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On the Job
By early 1996, Kofi Annan's name was whispered in the halls of the UN as a potential candidate for Secretary-General. Boutros Boutros-Ghali's term was ending and since the U.S. was against his re-election, a search for a new Secretary-General had begun. When asked in 1996 by journalist William Shawcross whether he wanted to be Secretary-General, Annan was unsure. It would mean less privacy and personal freedom for both his wife and him. Annan did not campaign for the position and was nonchalant about his chances for election: "If it's to come to me, it will; if not, it won't."
Critics charged Annan was not tough enough and too conflict-averse to take on the heavy leadership role of Secretary-General. Others, such as The New York Times, praised him for "his efficiency, his exquisite tact and his slightly mysterious powers of persuasion."
After several vetoes from the French -- who championed Boutros-Ghali -- the Security Council finally came to a consensus and nominated Annan. A few days later, the General Assembly elected Annan as the UN's seventh Secretary-General.
His first headline-grabbing crisis? Attempting to negotiate face-to-face with Saddam Hussein in 1998 to ensure compliance with Security Council resolutions. "I had to really draw on all my resources -- creativity and stamina and almost a spiritual courage -- to really engage him in this," Annan recalled to Shawcross. The long-term results of Annan's mediation were not successful -- the UN arms inspectors pulled out, not to return until 2002. But Annan had gained the respect of the Iraqi leader, who told him, "I know you're a courageous man." (Hussein would later even invite Annan back to Iraq for a vacation).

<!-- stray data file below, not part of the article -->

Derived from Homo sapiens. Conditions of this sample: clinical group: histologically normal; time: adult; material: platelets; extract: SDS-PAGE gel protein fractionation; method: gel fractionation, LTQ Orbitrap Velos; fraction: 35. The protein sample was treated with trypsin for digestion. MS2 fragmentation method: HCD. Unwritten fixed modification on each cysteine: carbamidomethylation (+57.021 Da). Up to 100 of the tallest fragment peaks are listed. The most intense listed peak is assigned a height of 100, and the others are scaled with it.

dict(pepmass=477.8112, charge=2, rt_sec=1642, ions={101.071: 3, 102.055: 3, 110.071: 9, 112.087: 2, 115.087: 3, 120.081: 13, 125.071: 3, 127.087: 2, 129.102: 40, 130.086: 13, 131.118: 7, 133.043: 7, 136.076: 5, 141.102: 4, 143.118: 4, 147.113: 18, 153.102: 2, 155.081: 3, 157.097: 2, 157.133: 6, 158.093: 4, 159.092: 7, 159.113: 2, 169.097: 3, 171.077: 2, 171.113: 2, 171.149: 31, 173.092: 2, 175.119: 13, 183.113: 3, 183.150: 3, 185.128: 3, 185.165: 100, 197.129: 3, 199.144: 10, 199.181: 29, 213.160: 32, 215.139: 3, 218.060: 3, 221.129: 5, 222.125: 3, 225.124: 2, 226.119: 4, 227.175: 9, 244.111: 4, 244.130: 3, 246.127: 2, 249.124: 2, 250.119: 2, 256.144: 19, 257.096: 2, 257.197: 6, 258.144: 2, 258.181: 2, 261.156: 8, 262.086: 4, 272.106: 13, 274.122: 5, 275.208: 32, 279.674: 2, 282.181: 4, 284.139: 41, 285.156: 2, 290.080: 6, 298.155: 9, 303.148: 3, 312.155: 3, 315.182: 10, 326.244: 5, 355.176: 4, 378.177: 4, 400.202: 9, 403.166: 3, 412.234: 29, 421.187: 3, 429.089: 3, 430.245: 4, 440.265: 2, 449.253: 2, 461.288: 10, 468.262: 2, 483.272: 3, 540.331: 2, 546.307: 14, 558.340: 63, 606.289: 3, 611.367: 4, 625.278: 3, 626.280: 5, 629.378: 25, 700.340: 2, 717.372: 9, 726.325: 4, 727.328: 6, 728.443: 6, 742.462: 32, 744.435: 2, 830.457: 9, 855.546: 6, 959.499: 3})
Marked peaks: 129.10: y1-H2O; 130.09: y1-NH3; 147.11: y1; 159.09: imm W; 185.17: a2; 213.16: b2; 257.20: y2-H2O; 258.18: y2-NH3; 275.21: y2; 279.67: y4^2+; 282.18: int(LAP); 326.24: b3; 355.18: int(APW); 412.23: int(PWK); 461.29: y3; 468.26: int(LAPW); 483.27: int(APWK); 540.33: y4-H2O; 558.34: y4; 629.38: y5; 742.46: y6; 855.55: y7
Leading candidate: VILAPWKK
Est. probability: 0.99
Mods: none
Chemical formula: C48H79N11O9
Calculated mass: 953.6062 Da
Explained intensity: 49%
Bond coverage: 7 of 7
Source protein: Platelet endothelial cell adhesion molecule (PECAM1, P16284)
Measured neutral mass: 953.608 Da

Annan has described his job as "a race against time." During his tenure, he has brought international action to stop the violence in East Timor and sought a ceasefire between Israelis and Palestinians. He's also focused on reforming the UN, ending poverty, and bringing peace and prosperity to Africa (see Hot Issues for details.) He's won praise from developing and powerful nations alike. Former US Ambassador to the UN Richard Holbrooke has described Annan as "the best Secretary-General in the history of the UN." Critics, sensing Annan's personal popularity, have mostly focused instead on that familiar bugbear of UN existence -- reform.
On December 10, 2001, Kofi Annan shared a Nobel Peace Prize with the UN for his efforts in revitalizing the worldwide security organization. What would be a career pinnacle for most diplomats, for Annan was a moment for perspective. "We have entered the third millennium through a gate of fire. If today, after the horror of September 11, we see better and we see further, we will realize that humanity is indivisible." With that message as his mission, the Secretary-General faces the future.
Did You Know?
As a young man, Kofi Annan never expected to be Secretary-General. "I figured that after my schooling I would make some money in the business world, then I would -- at, say 45 -- enter politics in Ghana and help develop the country," Annan recalled to journalist William Shawcross. "At 60 I would retire and become a farmer." Kofi and Nane Annan have discussed settling in Ghana upon Annan's retirement according to New York Magazine. If he doesn't decided to open a tomato processing plant instead -- which he is contemplating, maybe then the Secretary-General will fulfill his dream to become a farmer.
In their free time, Kofi and Nane Annan like to go for long, brisk walks. The couple also likes to dance and are often the last to leave the dance floor.
Elected Secretary-General on December 16, 1996.
Attempted to gain Iraq¹s compliance with Security Council resolutions.
Unanimously re-elected for a second term.
Awarded the Nobel Peace Prize.
Handed over authority of East Timor to the president of the newly independent island.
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